5. Texas Tech has quietly gotten off to a 9-1 start heading into this week’s Continental Tires Las Vegas Classic. The tournament, which starts tonight, is comprised of Boise State, Houston, Loyola (IL) and the Red Raiders. Sure, they have played a mostly pillowsoft schedule but considering their only loss came in overtime at LSU on November 18 (who would later beat West Virginia in Morgantown) and an overall weak field, TTU is in a position to potentially leave Las Vegas with a tournament championship. The Red Raiders play Loyola (IL) tonight and the winner of that game will face the winner of Boise State-Houston Tuesday night for the tournament title.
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Big 12 Season Preview: Kansas State Wildcats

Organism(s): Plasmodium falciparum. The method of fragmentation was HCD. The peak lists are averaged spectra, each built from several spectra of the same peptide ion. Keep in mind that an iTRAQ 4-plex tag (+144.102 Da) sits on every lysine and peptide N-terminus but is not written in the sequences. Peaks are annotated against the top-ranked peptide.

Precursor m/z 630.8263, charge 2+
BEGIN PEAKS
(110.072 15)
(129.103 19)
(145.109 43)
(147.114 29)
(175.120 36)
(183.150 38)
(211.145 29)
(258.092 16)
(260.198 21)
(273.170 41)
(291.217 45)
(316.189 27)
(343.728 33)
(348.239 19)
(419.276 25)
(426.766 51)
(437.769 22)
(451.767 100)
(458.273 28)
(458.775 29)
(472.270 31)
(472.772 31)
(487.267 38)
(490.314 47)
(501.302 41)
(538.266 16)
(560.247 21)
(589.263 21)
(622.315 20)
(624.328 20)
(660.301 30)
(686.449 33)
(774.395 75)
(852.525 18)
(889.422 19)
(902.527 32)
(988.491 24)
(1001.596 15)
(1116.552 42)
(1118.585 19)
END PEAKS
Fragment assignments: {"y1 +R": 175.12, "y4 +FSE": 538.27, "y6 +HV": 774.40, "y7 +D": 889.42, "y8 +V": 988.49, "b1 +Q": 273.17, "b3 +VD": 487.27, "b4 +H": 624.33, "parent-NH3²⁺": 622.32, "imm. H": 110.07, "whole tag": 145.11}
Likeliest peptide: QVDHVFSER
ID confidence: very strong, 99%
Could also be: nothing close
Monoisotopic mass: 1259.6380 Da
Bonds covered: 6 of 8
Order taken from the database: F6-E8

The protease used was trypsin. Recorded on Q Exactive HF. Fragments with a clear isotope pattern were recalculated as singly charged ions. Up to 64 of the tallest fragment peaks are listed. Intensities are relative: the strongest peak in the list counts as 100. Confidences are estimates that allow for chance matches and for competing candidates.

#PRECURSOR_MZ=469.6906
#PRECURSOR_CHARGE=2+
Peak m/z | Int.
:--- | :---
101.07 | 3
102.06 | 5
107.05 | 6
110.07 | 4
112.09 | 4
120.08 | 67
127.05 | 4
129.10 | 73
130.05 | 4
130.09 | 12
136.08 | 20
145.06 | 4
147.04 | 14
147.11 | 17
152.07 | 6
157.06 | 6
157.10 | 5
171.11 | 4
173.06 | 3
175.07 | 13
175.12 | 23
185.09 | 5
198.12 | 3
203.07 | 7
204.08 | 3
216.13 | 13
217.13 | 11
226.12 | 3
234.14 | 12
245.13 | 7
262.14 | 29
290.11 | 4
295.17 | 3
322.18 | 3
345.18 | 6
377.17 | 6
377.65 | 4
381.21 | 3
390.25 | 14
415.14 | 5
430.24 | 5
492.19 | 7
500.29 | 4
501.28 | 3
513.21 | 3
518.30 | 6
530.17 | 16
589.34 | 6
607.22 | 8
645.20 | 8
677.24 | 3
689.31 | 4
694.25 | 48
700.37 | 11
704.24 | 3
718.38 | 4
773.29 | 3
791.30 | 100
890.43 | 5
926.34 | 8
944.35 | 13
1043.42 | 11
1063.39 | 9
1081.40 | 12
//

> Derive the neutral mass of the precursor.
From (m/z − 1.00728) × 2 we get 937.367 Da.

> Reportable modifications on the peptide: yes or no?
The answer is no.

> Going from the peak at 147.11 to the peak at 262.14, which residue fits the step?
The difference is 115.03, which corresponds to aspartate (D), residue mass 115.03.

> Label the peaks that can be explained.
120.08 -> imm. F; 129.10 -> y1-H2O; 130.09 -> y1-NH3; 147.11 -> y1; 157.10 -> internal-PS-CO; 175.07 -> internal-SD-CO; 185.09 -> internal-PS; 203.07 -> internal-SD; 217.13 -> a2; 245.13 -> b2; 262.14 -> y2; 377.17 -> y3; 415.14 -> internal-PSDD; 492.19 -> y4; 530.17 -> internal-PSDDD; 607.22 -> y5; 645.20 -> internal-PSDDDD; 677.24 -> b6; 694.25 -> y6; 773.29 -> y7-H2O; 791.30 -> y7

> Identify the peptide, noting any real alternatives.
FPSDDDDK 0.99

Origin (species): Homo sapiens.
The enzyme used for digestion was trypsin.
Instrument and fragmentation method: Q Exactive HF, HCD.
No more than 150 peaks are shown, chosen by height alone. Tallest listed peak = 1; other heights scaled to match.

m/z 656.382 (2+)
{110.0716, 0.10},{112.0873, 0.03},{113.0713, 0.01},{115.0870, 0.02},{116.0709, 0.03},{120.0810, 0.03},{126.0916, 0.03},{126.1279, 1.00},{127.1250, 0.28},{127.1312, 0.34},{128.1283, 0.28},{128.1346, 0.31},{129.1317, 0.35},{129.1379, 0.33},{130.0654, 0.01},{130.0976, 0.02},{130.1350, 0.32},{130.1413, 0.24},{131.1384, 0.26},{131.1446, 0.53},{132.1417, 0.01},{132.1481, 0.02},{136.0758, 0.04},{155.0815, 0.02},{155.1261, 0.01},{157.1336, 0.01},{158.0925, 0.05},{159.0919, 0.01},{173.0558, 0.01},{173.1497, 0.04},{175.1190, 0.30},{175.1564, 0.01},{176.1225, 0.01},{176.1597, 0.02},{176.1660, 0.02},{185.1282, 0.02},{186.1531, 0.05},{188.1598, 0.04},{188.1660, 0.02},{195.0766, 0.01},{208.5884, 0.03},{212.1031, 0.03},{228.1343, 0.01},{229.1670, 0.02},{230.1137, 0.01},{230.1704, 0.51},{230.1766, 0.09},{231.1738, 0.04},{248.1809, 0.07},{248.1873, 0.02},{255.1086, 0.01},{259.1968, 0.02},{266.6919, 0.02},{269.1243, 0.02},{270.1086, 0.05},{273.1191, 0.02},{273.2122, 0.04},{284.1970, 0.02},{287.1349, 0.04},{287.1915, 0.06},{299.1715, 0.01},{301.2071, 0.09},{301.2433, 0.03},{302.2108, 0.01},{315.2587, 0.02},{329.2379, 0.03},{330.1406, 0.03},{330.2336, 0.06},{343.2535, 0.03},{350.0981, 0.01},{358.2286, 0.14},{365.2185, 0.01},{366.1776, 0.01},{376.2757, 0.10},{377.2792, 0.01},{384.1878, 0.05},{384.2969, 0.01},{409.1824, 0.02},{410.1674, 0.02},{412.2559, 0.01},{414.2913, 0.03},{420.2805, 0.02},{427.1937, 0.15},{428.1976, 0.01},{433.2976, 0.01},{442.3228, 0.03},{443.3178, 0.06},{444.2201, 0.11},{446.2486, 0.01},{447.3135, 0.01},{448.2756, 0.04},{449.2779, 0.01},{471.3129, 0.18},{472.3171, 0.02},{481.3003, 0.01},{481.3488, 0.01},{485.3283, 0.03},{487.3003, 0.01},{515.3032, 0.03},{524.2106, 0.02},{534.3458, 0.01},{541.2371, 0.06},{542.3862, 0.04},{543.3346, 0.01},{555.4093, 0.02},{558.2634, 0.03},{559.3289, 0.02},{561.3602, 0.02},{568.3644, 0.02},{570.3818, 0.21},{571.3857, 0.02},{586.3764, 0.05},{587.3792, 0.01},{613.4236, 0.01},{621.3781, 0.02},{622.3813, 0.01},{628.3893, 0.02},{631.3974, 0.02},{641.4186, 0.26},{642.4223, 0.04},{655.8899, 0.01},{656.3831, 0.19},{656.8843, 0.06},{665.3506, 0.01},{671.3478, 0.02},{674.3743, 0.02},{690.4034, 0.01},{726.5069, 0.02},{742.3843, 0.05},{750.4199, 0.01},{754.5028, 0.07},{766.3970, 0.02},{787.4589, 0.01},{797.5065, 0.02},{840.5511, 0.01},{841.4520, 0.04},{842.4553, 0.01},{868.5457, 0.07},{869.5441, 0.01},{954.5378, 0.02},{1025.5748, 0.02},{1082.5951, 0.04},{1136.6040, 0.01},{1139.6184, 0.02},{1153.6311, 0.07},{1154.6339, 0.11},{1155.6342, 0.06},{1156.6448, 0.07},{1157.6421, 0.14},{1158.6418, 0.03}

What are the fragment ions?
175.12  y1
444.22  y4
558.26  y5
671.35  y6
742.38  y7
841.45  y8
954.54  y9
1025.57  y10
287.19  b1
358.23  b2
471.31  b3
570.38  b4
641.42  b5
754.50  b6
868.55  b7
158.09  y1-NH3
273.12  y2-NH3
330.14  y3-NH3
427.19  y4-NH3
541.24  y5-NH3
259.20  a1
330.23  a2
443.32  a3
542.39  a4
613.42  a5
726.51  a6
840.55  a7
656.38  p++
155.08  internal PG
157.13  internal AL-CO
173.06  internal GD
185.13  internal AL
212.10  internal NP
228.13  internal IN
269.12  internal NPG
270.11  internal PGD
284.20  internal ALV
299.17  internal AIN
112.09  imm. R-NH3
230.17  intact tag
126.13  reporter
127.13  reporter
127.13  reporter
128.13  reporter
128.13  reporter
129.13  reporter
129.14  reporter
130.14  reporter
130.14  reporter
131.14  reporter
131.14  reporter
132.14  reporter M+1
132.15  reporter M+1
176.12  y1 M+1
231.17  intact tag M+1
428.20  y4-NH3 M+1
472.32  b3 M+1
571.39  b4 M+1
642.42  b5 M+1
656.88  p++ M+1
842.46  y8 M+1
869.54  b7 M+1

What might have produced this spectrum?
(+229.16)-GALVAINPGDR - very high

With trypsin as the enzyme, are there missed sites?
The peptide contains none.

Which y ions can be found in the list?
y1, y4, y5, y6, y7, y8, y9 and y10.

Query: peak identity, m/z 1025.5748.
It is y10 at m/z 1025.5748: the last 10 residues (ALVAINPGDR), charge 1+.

Posted by Nate Kotisso on November 3rd, 2014

Throughout the preseason, the Big 12 microsite will preview each of the league’s 10 teams, from worst to first. Today: Kansas State. 

Kansas State

Looking back at last season, I’m sure most Kansas State fans would say they were somewhat satisfied with how the year turned out. The roster faced major turnover as guys who had shared a Big 12 regular season title the year before either graduated or transferred out of Manhattan. The Wildcats were young and it showed early in non-conference play, with losses to Northern Colorado and Charlotte to go along with Georgetown. Once they returned to the mainland from the Puerto Rico Tip-Off, however, the Wildcats found a star point guard, reeled off 10 wins a row, won all but one of their home conference games, and wound up facing Kentucky in the NCAA Tournament. With seven of their nine rotation players back, Kansas State has the opportunity to disrupt conference hierarchy again and perhaps look forward to a March worth remembering.

A big season could be on the way for Bruce Weber and the Wildcats. (Ed Zurga/Getty Images)

A big season could be on the way for Bruce Weber and the Wildcats. (Ed Zurga/Getty Images)